André de Suffren Thursday, 10/9/08, 7:56 AM
The war for American independence was fought elsewhere than on, or in, the waters off the North American continent. Probably the last formal engagements were fought on the other side of the globe and had no American present. These were part of a naval campaign that received significant notice in A.T. Mahan's The Influence of Sea Power Upon History (1660-1783) as he assess Suffren's "brilliant" naval campaigns in the Indian Seas, 1782 and 1783. More than one historian has defined André de Suffren as France's finest admiral of the era. Chevalier-commander André de Suffren, a well experienced seaman, led a French naval squadron out of Brest at the same time De Grasse's larger fleet deployed to North America in 1781. Suffren's squadron headed toward the Indian Ocean. Enroute, he surprised and seriously damaged an English naval squadron at La Praya in the Cape Verde Islands (16 April 1781). Suffren then went to the Dutch colony at the Cape of Good Hope and off loaded French troops to aid in the defense. Proceeding east, around the Cape, Suffren joined with another French squadron at Île de France [Mauritius], a major French port in the Indian Ocean. The French fleet proceeded east to the Bay of Bengal, where Suffren would for nearly two years maneuver and fight against much better provisioned British naval formations. Suffren's only shore assistance was from the Indian Mysore leader, Hyder Ali, who was also fighting the British, and use of small Dutch ports in Ceylon.
Web Site: Xenophon Group
Respective belligerent forces in the " War for America " Thursday, 10/9/08, 7:43 AM
Tax payers / populations. ¿ 13 American colonies : 2 millions, including the loyalists ¿ United Kingdom : 8 millions ¿ Spain : 11 millions ¿ France : 26 millions. Historians have estimated the overall cost of the War to the Royal French budget at 1 500 millions livres - about ¿ five billions - (Florin Aftalion - L'économie de la Révolution Française - Hachette 1987). Continental Army (according to général Knox, secretary of War, report to Congress, 1789). (militia not included) 1775 27 443 1776 46 891 1777 34 820 1778 32 899 1779 27 699 1780 21 015 1781 13 292 1782 14 256 1783 13 476 British ground troups (Piers Macksey -The War for America - Harvard 1964) Year : Apr 1775 Aug 1777 Oct 1778 Mar 1780 Mar 1782 South UK 10.612 13.868 53.465 61.402 64.274 North UK + Scotland 1.745 2.116 3.282 5.651 5.872 Jersey/Guernesey 343 431 2.585 2.674 4.556 Gibraltar / Minorca 5.232 5.351 7.081 8.008 7.371 India 1.099 1.009 1.062 West Indies 1.983 3.315 1.751 9.290 8.756 Canada incl in USA 7.767 6 647 7.471 10.225 "USA" 6.991 23.694* 39.637 32.149 34.463 embarked 6.194 5.872 TOTAL 27.063 57.637* 112.239 142.386 150.310 * these figures for 1777 do not include German " Hessians ". The number of Germans sent to America and Canada in the course of the war was 29,166. (Piers Mackesy - The War for America - Univ. of Nebraska ; page 62) French Royal Armies in 1778 (États Militaires ; Ordonnances en vigueur) ¿ Infantry = 109 regiments ; half of them have been involved in this world war : at least 40 in North America and the West Indies (two Irish, one German speaking). ¿ Cavalry = 52 regiments ; 4 have sent drafts in North America or the West Indies. This means altogether 220 000 professional soldiers, 35 000 officers on a war footing among them. 1 000 officers and more than 15 000 soldiers (Land service) have been directly engaged in North America (2 113 lost their lives); twice as many around the World. ¿ Marine Royale (1979) (Jacques Michel - La vie de Charles-Henri, comte d'Estaing, éd. J. Michel 1976) : 72 500 sailors, 2 500 officers The annual French Royal Navy budget amounted to 140 million livres (¿ 470 millions). Line vessels (J. Dull - French Navy and American Independence) Year French Spanish Dutch Americ. Total allied British 1778 52 - - 0 52 66 1779 63 58 - 0 121 90 1780 69* 48 - 0 117 91 1781 70* 54 13 0 137 94 1782 73* 54 19 0 146 94 * More likely, respectively 70, 75, 78 (70 at year end). European alliances Thanks to Louis XVI' foreign diplomacy, Britain did not succeed, for once, entering into any alliance. In order to balance the British Navy effectives, France dragged Spain into the conflict. To obtain this result, French Royal Government had to ¿ remind Spain and request the implications of the so called "Family Compact" between the two kingdoms, negotiated and concluded on August 1761 by Choiseul, French Foreign Affairs Minister ; ¿ accept preparing a military landing in the UK. Spain policy was to minimise the American English colonists' forces that could refrain her efforts to keep Louisiana , recover Florida and enlarge further on in North America ; ¿ undertake not to stop fighting until Spain recovered Minorca and Gibraltar. The other main European nations (Russia, Austria, Prussia, Sweden, Portugal) entered into a League of Armed Neutrality not to be involved. They refused the American Congress demand to be admitted into this pacific alliance. Germany did not exist as a state yet. The principalties of the "Empire" were loosely coordinated by the Habsburg of Austria. Almost every German speaking actor on the Independence side were members or issued from the French Royal Armies (Deux-Ponts, Kalb, etc. ...) or dispatched under French governmental influence (Steuben).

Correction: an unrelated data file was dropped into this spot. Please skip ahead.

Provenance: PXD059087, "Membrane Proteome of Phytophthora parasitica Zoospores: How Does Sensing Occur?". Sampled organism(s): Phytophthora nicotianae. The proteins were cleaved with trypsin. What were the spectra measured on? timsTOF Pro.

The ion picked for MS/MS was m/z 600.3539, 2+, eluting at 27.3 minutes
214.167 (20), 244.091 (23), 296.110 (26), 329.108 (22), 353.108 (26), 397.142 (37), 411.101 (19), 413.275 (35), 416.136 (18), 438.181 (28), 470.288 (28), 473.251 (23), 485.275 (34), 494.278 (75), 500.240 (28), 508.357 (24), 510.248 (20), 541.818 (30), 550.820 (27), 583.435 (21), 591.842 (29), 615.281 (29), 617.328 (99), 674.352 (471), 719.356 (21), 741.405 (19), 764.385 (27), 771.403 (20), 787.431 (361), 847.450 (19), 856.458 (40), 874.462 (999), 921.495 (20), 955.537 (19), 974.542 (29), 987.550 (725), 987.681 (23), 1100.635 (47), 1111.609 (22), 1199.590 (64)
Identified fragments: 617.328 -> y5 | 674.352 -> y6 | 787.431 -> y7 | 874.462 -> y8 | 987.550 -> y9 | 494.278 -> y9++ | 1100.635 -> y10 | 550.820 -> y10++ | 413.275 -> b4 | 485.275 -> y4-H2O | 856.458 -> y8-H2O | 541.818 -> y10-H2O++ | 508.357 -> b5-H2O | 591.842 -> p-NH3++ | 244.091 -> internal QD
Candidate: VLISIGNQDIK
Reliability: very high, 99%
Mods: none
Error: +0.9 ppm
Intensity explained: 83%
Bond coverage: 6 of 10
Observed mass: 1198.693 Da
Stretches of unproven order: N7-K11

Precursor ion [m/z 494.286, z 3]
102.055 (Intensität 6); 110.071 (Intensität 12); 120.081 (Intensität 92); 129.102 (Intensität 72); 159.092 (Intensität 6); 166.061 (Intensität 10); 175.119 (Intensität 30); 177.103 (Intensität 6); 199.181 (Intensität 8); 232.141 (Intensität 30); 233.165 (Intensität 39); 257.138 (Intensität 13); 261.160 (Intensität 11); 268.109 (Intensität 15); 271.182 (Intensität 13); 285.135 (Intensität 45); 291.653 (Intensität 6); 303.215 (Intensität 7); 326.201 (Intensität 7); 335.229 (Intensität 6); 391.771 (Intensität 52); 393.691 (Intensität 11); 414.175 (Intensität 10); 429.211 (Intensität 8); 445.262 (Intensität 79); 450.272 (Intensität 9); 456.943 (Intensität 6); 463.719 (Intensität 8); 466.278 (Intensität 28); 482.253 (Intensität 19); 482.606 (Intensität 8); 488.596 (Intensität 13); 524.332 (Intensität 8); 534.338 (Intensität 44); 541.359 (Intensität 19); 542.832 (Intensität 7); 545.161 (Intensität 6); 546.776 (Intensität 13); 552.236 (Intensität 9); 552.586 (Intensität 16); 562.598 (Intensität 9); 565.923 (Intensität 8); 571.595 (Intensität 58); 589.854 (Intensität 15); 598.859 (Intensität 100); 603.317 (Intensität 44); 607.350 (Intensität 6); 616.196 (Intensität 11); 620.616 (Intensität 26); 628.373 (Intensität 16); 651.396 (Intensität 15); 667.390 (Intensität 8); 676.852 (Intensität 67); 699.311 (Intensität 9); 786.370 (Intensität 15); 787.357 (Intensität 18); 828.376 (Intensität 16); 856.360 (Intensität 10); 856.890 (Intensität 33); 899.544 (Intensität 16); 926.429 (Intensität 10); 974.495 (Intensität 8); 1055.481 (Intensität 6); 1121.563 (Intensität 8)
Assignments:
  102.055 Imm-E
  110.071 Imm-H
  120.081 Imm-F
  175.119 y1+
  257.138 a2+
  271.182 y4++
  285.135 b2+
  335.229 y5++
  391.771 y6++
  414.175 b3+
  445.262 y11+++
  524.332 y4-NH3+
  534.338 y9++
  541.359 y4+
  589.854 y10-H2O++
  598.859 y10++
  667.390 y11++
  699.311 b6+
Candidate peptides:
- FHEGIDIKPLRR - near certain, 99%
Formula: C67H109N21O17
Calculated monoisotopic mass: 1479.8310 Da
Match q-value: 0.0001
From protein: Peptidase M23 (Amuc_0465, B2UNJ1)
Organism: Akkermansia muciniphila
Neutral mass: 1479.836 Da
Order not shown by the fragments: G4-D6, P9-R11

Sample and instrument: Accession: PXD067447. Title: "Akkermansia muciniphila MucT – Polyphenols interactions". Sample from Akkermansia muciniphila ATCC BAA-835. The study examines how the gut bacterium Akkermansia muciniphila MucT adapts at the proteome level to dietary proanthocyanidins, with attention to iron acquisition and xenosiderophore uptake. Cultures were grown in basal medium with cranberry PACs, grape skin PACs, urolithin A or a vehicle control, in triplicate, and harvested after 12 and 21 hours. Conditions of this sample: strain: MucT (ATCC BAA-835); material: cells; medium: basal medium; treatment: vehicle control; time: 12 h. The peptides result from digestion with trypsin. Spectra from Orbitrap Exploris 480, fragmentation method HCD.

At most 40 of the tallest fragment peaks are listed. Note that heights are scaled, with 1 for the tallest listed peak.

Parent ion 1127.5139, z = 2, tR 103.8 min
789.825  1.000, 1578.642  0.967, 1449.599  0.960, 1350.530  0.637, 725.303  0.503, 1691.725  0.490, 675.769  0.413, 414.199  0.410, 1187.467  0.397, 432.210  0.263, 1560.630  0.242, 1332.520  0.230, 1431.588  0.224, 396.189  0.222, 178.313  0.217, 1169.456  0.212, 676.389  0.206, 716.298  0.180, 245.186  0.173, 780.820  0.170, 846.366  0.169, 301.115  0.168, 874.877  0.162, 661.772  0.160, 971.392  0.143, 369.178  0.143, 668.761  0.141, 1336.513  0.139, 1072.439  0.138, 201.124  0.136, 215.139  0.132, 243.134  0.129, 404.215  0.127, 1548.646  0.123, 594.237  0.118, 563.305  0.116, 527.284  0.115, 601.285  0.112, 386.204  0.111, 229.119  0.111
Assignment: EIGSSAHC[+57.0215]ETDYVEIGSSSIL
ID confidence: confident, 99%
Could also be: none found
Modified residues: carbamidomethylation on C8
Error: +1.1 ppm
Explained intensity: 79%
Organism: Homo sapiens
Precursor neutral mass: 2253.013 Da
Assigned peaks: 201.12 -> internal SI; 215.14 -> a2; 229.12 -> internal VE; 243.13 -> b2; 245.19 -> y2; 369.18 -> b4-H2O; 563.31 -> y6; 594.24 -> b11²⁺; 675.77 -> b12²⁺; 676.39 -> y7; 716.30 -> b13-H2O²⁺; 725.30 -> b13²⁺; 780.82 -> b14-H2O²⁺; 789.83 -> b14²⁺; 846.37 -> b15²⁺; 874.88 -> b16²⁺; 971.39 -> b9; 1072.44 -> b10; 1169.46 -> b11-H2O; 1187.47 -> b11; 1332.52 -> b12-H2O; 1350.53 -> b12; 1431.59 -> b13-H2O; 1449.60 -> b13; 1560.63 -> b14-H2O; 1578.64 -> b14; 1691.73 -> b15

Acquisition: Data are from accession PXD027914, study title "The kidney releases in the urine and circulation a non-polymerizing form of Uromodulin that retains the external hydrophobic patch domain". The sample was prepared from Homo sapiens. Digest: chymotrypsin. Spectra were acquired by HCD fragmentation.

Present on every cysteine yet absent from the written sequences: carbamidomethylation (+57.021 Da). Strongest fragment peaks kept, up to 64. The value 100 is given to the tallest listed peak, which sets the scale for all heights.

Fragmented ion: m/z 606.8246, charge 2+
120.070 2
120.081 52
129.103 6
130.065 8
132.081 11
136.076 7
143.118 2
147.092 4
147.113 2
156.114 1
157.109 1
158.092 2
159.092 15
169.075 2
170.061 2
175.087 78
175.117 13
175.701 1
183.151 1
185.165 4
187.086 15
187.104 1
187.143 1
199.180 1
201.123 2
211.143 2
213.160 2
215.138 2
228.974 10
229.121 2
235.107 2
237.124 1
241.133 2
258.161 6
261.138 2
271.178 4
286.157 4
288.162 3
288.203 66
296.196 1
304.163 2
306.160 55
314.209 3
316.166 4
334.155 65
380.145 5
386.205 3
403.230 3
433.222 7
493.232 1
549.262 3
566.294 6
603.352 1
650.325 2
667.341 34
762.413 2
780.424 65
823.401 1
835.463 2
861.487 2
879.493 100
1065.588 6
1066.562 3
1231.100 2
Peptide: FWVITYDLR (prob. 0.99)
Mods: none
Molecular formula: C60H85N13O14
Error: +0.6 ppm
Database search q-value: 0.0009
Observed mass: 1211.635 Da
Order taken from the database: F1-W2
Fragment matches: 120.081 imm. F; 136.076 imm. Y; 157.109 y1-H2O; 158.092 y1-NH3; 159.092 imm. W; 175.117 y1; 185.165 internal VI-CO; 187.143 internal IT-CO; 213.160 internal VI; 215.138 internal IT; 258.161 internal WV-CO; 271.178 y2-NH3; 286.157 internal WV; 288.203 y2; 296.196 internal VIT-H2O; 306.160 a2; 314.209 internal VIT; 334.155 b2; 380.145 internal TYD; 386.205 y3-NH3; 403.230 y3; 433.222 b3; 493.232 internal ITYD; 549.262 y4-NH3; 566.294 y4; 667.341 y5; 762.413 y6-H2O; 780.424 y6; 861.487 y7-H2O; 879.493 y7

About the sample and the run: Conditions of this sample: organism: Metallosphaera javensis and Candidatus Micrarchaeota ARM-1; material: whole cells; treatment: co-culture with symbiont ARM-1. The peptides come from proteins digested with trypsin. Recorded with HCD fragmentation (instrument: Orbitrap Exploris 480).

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West Indies During the American War for ndependence (1776-1783) Thursday, 10/9/08, 7:42 AM
The theater of the West Indies is often referenced, but incompletely covered in most histories about the American War for Independence. It was a theater that meant more in economic value to the European powers than did the 13 colonies in rebellion. The West Indies had an important influence on the sophisticated strategies of the European nations who were conducting a world wide war, in contrast to the war aims of the American colonies fighting for independence from Great Britain. This difference probably explains why the West Indian theater is slighted in most works about the `American Revolution'. The array of naval battles and island captures in the West Indies present a difficult picture to understand the actual wartime results in that theater. This page is an attempt to depict the scope of the events and to show an overall portrayal of exchanges in island possessions. Below are maps reflecting a general scope of the theater. The first map is of the full West Indies; the second is of the Lesser Antilles where most of the fighting and island exchanges took place. Green areas represent Spanish possessions, Red for British possessions, Blue for French possessions, and Yellow for Dutch possessions. It should be noted that the colored areas reflect `territories claimed', while actual `occupation and control' was limited to a few small settlements along coasts and rivers.
Web Site: Xenophon Group
Maps and Charts of North America and the West Indies 1750-1789 Thursday, 10/9/08, 7:24 AM